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משה ידבר והאלקים יעננו בקול

Moshe would speak, and G-d would respond to him with a voice. (19:19)

The pasuk refers to the Giving of the Aseres HaDibros, Ten Commandments. The people heard the first two Dibros from Hashem. The next eight were transmitted by Hashem to Moshe Rabbeinu, who would then repeat them to Klal Yisrael. Millions of people were gathered there. How could Moshe’s voice possibly extend to everyone? How could such a multitude hear his voice? Rashi explains that Moshe spoke and, in order to make it possible for his voice to be heard, Hashem responded by granting him a (loud) voice. Hashem magnified Moshe’s voice. The Yalkut Shimoni (Shmuel 162) asks: We are taught…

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ואשא אתכם על כנפי נשרים

And (how) I carried you on wings of eagles. (19:4)

It is nothing short of amazing to observe how someone who had been introduced to Torah late in his life is able to grasp its profundities and, in almost no time, to grow in Torah to the point that it is almost difficult to believe that he had not been learning all of his life. How does this occur? Horav Simchah Wasserman, zl, attributes this transformation to being carried “on the wings of eagles.” Hashem sees a Jew who is sincere about his learning, who wants to grow in Torah, and He raises him up, so to speak, on the…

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כה תאמר לבית יעקב ותגיד לבני ישראל

So shall you say to Bais Yaakov. (19:3)

Moshe Rabbeinu was commanded to give precedence to the women when he delivered Hashem’s mandate to the nation. Rabbeinu Bachya explains that a “good” woman has the power to inspire her son to study Torah with zest and vigor. She creates the excitement, the passion, the inherent joy. This is why I used the word “good” to describe what every Jewish mother should be. It is only if she personally feels a strong affinity for Torah that she can imbue her son (and daughter) with such emotion. The love of Torah should resonate with her son, thus encouraging a long,…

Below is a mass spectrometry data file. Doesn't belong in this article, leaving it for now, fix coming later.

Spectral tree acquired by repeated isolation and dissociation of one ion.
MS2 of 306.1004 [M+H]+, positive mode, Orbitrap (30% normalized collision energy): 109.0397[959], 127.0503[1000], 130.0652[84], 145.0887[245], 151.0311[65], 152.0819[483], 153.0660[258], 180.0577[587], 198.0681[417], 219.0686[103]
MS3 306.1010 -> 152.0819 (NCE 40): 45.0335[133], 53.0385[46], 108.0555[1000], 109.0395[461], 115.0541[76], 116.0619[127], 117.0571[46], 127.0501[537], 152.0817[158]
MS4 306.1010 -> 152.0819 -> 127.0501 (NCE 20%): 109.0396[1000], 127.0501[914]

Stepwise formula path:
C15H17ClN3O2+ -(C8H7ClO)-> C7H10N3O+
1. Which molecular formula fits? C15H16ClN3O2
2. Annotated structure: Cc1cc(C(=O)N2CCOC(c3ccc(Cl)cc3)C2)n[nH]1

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כה תאמר לבית יעקב ותגיד לבני ישראל

So shall you say to Bais Yaakov and relate to Bnei Yisrael. (19:3)

Chazal (Mechilta) teaches that amirah/somar/say implies a mild form of speech, while hagadah/sagid/speak/relate, implies firmness or even harshness of speech. When Moshe Rabbeinu spoke with the women (Bais Yaakov), he expressed the commandments in a manner that was compatible with their compassionate, maternal nature. When speaking with the men (Bnei Yisrael), the tone changed, because the mitzvos had to be transmitted to them with firmness. While this may be true, it is surprising that pasuk 6 concludes with the following words, “These are the words that you shall speak (tidaber) to Bnei Yisrael.” Rashi adds – lo pachos v’lo yoseir…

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